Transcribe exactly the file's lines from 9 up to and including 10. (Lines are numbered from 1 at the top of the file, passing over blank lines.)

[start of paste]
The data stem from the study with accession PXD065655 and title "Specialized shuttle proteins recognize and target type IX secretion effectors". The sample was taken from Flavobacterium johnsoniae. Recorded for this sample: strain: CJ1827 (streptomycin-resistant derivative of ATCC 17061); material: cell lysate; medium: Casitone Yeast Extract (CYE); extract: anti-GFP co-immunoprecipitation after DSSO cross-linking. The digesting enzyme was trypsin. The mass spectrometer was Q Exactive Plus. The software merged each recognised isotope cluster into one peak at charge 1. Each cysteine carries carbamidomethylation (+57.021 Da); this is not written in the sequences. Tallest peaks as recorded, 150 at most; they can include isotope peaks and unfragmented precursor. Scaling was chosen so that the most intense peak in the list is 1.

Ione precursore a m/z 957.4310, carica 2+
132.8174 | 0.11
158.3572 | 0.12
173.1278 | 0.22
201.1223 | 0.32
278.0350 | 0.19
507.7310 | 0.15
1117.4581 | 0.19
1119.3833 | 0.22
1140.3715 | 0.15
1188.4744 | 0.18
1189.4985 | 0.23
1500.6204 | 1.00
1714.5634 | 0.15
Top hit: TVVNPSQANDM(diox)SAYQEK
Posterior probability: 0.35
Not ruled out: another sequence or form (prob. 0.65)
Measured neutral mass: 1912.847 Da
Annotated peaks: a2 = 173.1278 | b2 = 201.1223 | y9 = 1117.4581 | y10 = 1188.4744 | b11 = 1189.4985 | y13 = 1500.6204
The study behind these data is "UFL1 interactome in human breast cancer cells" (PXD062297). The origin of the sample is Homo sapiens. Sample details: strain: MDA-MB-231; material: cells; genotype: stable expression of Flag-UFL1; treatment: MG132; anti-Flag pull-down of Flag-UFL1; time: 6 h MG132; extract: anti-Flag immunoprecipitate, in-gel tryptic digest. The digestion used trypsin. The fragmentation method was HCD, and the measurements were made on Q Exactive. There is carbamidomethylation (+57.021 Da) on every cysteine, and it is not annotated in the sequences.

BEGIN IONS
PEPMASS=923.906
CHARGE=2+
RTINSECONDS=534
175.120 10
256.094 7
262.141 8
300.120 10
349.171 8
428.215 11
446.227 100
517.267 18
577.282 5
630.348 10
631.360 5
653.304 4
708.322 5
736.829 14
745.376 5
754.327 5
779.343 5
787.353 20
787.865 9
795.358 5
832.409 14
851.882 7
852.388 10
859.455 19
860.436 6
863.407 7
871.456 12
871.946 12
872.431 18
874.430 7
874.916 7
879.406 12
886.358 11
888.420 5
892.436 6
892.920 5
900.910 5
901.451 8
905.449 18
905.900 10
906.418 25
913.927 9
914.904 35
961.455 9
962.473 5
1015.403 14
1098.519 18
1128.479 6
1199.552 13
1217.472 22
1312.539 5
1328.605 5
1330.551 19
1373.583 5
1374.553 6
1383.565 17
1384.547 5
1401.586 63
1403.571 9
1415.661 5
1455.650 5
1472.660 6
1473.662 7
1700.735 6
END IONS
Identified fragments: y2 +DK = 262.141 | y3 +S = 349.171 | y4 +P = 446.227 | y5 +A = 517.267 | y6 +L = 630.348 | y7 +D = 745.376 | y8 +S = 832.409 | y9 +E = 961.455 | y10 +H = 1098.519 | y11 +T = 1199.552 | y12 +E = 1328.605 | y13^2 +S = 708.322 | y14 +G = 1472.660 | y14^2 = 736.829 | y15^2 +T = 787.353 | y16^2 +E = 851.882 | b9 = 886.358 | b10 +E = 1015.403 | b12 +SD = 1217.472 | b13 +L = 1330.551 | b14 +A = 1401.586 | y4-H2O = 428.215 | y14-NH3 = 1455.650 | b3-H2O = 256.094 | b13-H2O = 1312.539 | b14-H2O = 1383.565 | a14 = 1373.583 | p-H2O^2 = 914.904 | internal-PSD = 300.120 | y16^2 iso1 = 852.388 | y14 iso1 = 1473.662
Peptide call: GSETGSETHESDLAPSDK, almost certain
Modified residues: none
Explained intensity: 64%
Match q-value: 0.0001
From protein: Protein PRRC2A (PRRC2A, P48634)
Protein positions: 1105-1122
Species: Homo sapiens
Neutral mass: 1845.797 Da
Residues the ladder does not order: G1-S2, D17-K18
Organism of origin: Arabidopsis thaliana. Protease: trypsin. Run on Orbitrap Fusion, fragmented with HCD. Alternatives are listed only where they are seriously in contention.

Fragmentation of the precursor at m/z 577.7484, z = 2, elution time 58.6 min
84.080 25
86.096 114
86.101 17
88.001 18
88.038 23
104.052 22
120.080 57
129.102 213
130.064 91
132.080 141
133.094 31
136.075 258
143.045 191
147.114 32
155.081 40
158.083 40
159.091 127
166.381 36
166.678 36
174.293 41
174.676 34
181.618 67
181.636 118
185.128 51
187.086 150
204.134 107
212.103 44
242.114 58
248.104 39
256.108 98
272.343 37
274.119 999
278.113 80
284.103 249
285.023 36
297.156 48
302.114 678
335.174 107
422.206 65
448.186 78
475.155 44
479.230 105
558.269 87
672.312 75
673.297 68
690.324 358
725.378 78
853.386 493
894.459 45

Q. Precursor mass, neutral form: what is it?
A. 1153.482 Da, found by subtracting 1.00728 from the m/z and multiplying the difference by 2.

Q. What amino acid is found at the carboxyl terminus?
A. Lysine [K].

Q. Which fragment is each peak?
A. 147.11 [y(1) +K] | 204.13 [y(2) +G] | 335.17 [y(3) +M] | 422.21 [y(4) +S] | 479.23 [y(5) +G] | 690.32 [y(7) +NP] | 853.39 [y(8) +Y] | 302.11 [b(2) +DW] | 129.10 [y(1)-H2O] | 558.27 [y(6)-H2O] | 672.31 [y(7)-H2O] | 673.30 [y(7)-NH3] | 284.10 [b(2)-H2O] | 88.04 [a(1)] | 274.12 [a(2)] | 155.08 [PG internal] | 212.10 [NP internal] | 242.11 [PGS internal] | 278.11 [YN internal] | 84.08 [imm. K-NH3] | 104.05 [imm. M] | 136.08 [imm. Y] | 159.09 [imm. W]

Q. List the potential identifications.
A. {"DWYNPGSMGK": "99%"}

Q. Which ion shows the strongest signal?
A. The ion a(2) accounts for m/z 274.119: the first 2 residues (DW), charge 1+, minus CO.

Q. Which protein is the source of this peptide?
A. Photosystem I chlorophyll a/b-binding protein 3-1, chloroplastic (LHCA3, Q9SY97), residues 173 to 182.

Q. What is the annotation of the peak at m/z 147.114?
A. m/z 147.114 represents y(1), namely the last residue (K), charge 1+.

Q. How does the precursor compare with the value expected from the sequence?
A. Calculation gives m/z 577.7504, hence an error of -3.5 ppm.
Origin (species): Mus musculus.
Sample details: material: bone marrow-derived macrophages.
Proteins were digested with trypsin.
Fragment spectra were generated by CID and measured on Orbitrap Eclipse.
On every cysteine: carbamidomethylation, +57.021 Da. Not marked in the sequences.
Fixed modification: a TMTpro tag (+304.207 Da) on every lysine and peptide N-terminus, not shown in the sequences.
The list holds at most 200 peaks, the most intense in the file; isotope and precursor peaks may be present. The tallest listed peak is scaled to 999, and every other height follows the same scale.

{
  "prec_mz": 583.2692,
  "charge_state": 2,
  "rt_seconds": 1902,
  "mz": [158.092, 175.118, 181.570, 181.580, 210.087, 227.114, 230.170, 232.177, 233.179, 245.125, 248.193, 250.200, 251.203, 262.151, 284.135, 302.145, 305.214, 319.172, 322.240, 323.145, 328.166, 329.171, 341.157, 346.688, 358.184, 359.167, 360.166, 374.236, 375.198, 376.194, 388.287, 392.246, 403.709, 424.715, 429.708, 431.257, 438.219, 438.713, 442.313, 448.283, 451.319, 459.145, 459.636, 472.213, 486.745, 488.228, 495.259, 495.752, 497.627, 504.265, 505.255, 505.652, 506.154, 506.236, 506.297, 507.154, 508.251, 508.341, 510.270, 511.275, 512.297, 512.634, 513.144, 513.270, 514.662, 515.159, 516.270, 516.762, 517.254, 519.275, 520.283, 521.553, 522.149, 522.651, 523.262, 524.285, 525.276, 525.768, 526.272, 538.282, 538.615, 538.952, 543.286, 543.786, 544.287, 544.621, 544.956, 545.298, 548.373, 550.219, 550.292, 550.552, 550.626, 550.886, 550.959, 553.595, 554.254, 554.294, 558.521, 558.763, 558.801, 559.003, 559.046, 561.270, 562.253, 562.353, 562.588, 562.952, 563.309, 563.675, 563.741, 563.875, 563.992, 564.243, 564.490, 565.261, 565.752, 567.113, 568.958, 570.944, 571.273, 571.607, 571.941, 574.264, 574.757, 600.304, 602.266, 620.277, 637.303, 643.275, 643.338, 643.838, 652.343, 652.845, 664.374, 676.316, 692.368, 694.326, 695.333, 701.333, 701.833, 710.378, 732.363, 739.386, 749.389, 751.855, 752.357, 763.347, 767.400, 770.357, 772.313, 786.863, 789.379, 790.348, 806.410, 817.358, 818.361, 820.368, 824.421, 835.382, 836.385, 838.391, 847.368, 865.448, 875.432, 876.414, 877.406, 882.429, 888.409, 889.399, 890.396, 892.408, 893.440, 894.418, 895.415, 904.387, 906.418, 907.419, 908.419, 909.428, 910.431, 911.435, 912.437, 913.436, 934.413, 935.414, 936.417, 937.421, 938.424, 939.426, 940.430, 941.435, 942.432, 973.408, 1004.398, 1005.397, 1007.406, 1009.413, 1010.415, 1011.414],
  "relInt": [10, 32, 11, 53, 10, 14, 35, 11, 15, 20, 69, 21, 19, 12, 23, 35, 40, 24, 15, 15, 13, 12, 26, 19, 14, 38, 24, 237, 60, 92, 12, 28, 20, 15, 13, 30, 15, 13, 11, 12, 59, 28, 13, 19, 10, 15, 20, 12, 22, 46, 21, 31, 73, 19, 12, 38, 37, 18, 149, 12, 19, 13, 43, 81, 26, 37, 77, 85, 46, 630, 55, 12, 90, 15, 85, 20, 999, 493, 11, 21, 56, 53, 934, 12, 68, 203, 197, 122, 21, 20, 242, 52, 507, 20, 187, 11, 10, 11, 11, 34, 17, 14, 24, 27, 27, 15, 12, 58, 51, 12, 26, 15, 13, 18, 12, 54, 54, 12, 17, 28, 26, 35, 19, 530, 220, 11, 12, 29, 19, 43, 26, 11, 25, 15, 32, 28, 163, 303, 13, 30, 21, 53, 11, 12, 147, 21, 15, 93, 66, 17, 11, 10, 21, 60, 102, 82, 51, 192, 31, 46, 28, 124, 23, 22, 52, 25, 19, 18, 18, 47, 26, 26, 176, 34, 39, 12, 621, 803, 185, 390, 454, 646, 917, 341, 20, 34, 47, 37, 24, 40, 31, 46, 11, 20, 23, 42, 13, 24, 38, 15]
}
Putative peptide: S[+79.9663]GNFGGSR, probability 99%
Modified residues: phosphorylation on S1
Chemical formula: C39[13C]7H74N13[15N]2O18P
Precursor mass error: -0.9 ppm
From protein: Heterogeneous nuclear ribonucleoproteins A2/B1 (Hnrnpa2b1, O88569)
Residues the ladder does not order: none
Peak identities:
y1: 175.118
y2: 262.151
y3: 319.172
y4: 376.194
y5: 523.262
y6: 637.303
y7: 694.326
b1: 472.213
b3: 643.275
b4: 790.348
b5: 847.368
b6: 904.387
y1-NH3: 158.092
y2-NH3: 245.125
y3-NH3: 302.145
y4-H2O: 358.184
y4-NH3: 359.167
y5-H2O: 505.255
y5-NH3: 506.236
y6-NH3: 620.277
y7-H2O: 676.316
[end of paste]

1117.4581 | 0.19
1119.3833 | 0.22